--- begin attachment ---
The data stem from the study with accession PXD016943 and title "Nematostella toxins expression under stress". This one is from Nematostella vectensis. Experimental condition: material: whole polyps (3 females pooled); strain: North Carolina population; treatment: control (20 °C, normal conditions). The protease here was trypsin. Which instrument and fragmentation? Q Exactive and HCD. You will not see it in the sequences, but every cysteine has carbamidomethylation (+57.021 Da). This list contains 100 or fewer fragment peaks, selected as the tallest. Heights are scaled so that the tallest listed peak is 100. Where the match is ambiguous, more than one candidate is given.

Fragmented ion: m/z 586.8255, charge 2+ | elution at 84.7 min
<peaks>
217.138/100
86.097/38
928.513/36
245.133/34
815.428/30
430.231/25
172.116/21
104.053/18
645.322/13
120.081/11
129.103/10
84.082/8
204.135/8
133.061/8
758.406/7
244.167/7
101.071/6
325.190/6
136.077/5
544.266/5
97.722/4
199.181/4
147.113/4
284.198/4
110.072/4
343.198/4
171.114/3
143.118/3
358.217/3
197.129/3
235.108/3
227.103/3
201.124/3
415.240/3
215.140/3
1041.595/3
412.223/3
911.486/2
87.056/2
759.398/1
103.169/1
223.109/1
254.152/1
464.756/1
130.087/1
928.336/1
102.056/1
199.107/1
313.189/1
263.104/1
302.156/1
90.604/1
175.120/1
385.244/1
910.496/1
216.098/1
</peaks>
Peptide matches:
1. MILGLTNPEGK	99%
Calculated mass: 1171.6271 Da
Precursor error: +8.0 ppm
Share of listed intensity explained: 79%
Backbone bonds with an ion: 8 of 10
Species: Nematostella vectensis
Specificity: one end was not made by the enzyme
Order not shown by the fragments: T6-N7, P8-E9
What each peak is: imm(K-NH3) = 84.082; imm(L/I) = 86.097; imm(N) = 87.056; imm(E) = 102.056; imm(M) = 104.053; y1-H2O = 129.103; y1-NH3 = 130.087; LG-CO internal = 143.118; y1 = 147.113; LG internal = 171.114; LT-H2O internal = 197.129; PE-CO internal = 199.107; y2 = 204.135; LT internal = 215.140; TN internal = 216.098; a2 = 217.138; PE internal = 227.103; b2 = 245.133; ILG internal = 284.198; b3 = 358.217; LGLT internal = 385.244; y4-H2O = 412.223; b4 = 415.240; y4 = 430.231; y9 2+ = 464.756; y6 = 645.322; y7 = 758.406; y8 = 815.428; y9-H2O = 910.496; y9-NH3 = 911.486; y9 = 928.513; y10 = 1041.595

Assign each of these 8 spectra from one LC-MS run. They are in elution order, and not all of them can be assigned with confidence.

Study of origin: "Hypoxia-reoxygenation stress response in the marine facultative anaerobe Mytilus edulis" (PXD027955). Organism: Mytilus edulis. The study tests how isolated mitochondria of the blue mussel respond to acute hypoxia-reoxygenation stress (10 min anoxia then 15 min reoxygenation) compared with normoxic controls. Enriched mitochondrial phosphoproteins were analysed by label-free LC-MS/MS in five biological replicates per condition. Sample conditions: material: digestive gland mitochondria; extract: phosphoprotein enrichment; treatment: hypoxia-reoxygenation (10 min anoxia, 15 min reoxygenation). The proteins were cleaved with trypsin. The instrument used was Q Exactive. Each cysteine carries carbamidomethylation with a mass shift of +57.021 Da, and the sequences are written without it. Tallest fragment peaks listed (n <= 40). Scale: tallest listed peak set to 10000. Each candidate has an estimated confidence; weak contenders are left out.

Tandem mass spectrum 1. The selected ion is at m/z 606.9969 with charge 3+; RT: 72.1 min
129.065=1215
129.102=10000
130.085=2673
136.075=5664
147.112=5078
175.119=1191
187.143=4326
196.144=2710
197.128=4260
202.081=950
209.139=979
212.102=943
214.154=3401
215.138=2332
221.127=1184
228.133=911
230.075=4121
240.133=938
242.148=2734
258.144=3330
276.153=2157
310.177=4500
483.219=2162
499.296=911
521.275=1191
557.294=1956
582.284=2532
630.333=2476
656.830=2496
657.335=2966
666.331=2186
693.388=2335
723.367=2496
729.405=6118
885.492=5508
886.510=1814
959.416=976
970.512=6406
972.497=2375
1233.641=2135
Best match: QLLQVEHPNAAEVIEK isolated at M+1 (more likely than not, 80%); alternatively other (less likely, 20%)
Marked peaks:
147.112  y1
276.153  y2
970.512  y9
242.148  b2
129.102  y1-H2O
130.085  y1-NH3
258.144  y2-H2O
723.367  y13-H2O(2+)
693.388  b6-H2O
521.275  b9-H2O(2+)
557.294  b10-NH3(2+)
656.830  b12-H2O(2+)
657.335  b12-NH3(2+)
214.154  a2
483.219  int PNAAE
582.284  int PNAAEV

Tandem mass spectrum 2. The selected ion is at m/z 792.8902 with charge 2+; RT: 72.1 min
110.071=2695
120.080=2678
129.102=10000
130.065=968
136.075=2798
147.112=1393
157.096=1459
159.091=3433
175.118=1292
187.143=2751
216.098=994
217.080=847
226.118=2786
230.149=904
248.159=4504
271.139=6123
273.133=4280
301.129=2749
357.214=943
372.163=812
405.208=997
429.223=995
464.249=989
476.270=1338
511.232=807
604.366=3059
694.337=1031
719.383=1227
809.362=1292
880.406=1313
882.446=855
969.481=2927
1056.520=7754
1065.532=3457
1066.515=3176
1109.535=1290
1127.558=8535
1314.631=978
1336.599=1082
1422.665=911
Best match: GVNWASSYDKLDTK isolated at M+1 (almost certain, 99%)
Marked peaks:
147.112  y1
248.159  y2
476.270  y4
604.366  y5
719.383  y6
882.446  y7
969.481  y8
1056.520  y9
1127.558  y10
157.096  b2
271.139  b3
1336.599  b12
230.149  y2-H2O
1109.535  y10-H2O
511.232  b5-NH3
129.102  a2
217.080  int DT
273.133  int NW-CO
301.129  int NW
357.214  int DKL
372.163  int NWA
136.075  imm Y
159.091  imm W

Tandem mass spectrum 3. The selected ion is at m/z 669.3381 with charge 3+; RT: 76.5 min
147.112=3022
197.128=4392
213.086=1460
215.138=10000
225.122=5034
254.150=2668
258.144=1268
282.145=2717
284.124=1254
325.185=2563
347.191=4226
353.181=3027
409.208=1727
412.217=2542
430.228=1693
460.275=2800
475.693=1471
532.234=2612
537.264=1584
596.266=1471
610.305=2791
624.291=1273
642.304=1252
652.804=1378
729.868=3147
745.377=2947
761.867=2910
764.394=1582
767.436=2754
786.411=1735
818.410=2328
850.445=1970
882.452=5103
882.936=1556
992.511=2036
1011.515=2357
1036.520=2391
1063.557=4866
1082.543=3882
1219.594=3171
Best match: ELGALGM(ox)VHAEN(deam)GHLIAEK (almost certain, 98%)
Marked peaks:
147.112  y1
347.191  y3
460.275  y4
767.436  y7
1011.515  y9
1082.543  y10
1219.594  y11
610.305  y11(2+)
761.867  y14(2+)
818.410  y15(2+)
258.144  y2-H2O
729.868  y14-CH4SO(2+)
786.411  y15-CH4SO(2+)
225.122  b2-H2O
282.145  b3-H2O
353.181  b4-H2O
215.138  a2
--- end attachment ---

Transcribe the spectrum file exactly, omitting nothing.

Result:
The data stem from the study with accession PXD016943 and title "Nematostella toxins expression under stress". This one is from Nematostella vectensis. Experimental condition: material: whole polyps (3 females pooled); strain: North Carolina population; treatment: control (20 °C, normal conditions). The protease here was trypsin. Which instrument and fragmentation? Q Exactive and HCD. You will not see it in the sequences, but every cysteine has carbamidomethylation (+57.021 Da). This list contains 100 or fewer fragment peaks, selected as the tallest. Heights are scaled so that the tallest listed peak is 100. Where the match is ambiguous, more than one candidate is given.

Fragmented ion: m/z 586.8255, charge 2+ | elution at 84.7 min
<peaks>
217.138/100
86.097/38
928.513/36
245.133/34
815.428/30
430.231/25
172.116/21
104.053/18
645.322/13
120.081/11
129.103/10
84.082/8
204.135/8
133.061/8
758.406/7
244.167/7
101.071/6
325.190/6
136.077/5
544.266/5
97.722/4
199.181/4
147.113/4
284.198/4
110.072/4
343.198/4
171.114/3
143.118/3
358.217/3
197.129/3
235.108/3
227.103/3
201.124/3
415.240/3
215.140/3
1041.595/3
412.223/3
911.486/2
87.056/2
759.398/1
103.169/1
223.109/1
254.152/1
464.756/1
130.087/1
928.336/1
102.056/1
199.107/1
313.189/1
263.104/1
302.156/1
90.604/1
175.120/1
385.244/1
910.496/1
216.098/1
</peaks>
Peptide matches:
1. MILGLTNPEGK	99%
Calculated mass: 1171.6271 Da
Precursor error: +8.0 ppm
Share of listed intensity explained: 79%
Backbone bonds with an ion: 8 of 10
Species: Nematostella vectensis
Specificity: one end was not made by the enzyme
Order not shown by the fragments: T6-N7, P8-E9
What each peak is: imm(K-NH3) = 84.082; imm(L/I) = 86.097; imm(N) = 87.056; imm(E) = 102.056; imm(M) = 104.053; y1-H2O = 129.103; y1-NH3 = 130.087; LG-CO internal = 143.118; y1 = 147.113; LG internal = 171.114; LT-H2O internal = 197.129; PE-CO internal = 199.107; y2 = 204.135; LT internal = 215.140; TN internal = 216.098; a2 = 217.138; PE internal = 227.103; b2 = 245.133; ILG internal = 284.198; b3 = 358.217; LGLT internal = 385.244; y4-H2O = 412.223; b4 = 415.240; y4 = 430.231; y9 2+ = 464.756; y6 = 645.322; y7 = 758.406; y8 = 815.428; y9-H2O = 910.496; y9-NH3 = 911.486; y9 = 928.513; y10 = 1041.595

Assign each of these 8 spectra from one LC-MS run. They are in elution order, and not all of them can be assigned with confidence.

Study of origin: "Hypoxia-reoxygenation stress response in the marine facultative anaerobe Mytilus edulis" (PXD027955). Organism: Mytilus edulis. The study tests how isolated mitochondria of the blue mussel respond to acute hypoxia-reoxygenation stress (10 min anoxia then 15 min reoxygenation) compared with normoxic controls. Enriched mitochondrial phosphoproteins were analysed by label-free LC-MS/MS in five biological replicates per condition. Sample conditions: material: digestive gland mitochondria; extract: phosphoprotein enrichment; treatment: hypoxia-reoxygenation (10 min anoxia, 15 min reoxygenation). The proteins were cleaved with trypsin. The instrument used was Q Exactive. Each cysteine carries carbamidomethylation with a mass shift of +57.021 Da, and the sequences are written without it. Tallest fragment peaks listed (n <= 40). Scale: tallest listed peak set to 10000. Each candidate has an estimated confidence; weak contenders are left out.

Tandem mass spectrum 1. The selected ion is at m/z 606.9969 with charge 3+; RT: 72.1 min
129.065=1215
129.102=10000
130.085=2673
136.075=5664
147.112=5078
175.119=1191
187.143=4326
196.144=2710
197.128=4260
202.081=950
209.139=979
212.102=943
214.154=3401
215.138=2332
221.127=1184
228.133=911
230.075=4121
240.133=938
242.148=2734
258.144=3330
276.153=2157
310.177=4500
483.219=2162
499.296=911
521.275=1191
557.294=1956
582.284=2532
630.333=2476
656.830=2496
657.335=2966
666.331=2186
693.388=2335
723.367=2496
729.405=6118
885.492=5508
886.510=1814
959.416=976
970.512=6406
972.497=2375
1233.641=2135
Best match: QLLQVEHPNAAEVIEK isolated at M+1 (more likely than not, 80%); alternatively other (less likely, 20%)
Marked peaks:
147.112  y1
276.153  y2
970.512  y9
242.148  b2
129.102  y1-H2O
130.085  y1-NH3
258.144  y2-H2O
723.367  y13-H2O(2+)
693.388  b6-H2O
521.275  b9-H2O(2+)
557.294  b10-NH3(2+)
656.830  b12-H2O(2+)
657.335  b12-NH3(2+)
214.154  a2
483.219  int PNAAE
582.284  int PNAAEV

Tandem mass spectrum 2. The selected ion is at m/z 792.8902 with charge 2+; RT: 72.1 min
110.071=2695
120.080=2678
129.102=10000
130.065=968
136.075=2798
147.112=1393
157.096=1459
159.091=3433
175.118=1292
187.143=2751
216.098=994
217.080=847
226.118=2786
230.149=904
248.159=4504
271.139=6123
273.133=4280
301.129=2749
357.214=943
372.163=812
405.208=997
429.223=995
464.249=989
476.270=1338
511.232=807
604.366=3059
694.337=1031
719.383=1227
809.362=1292
880.406=1313
882.446=855
969.481=2927
1056.520=7754
1065.532=3457
1066.515=3176
1109.535=1290
1127.558=8535
1314.631=978
1336.599=1082
1422.665=911
Best match: GVNWASSYDKLDTK isolated at M+1 (almost certain, 99%)
Marked peaks:
147.112  y1
248.159  y2
476.270  y4
604.366  y5
719.383  y6
882.446  y7
969.481  y8
1056.520  y9
1127.558  y10
157.096  b2
271.139  b3
1336.599  b12
230.149  y2-H2O
1109.535  y10-H2O
511.232  b5-NH3
129.102  a2
217.080  int DT
273.133  int NW-CO
301.129  int NW
357.214  int DKL
372.163  int NWA
136.075  imm Y
159.091  imm W

Tandem mass spectrum 3. The selected ion is at m/z 669.3381 with charge 3+; RT: 76.5 min
147.112=3022
197.128=4392
213.086=1460
215.138=10000
225.122=5034
254.150=2668
258.144=1268
282.145=2717
284.124=1254
325.185=2563
347.191=4226
353.181=3027
409.208=1727
412.217=2542
430.228=1693
460.275=2800
475.693=1471
532.234=2612
537.264=1584
596.266=1471
610.305=2791
624.291=1273
642.304=1252
652.804=1378
729.868=3147
745.377=2947
761.867=2910
764.394=1582
767.436=2754
786.411=1735
818.410=2328
850.445=1970
882.452=5103
882.936=1556
992.511=2036
1011.515=2357
1036.520=2391
1063.557=4866
1082.543=3882
1219.594=3171
Best match: ELGALGM(ox)VHAEN(deam)GHLIAEK (almost certain, 98%)
Marked peaks:
147.112  y1
347.191  y3
460.275  y4
767.436  y7
1011.515  y9
1082.543  y10
1219.594  y11
610.305  y11(2+)
761.867  y14(2+)
818.410  y15(2+)
258.144  y2-H2O
729.868  y14-CH4SO(2+)
786.411  y15-CH4SO(2+)
225.122  b2-H2O
282.145  b3-H2O
353.181  b4-H2O
215.138  a2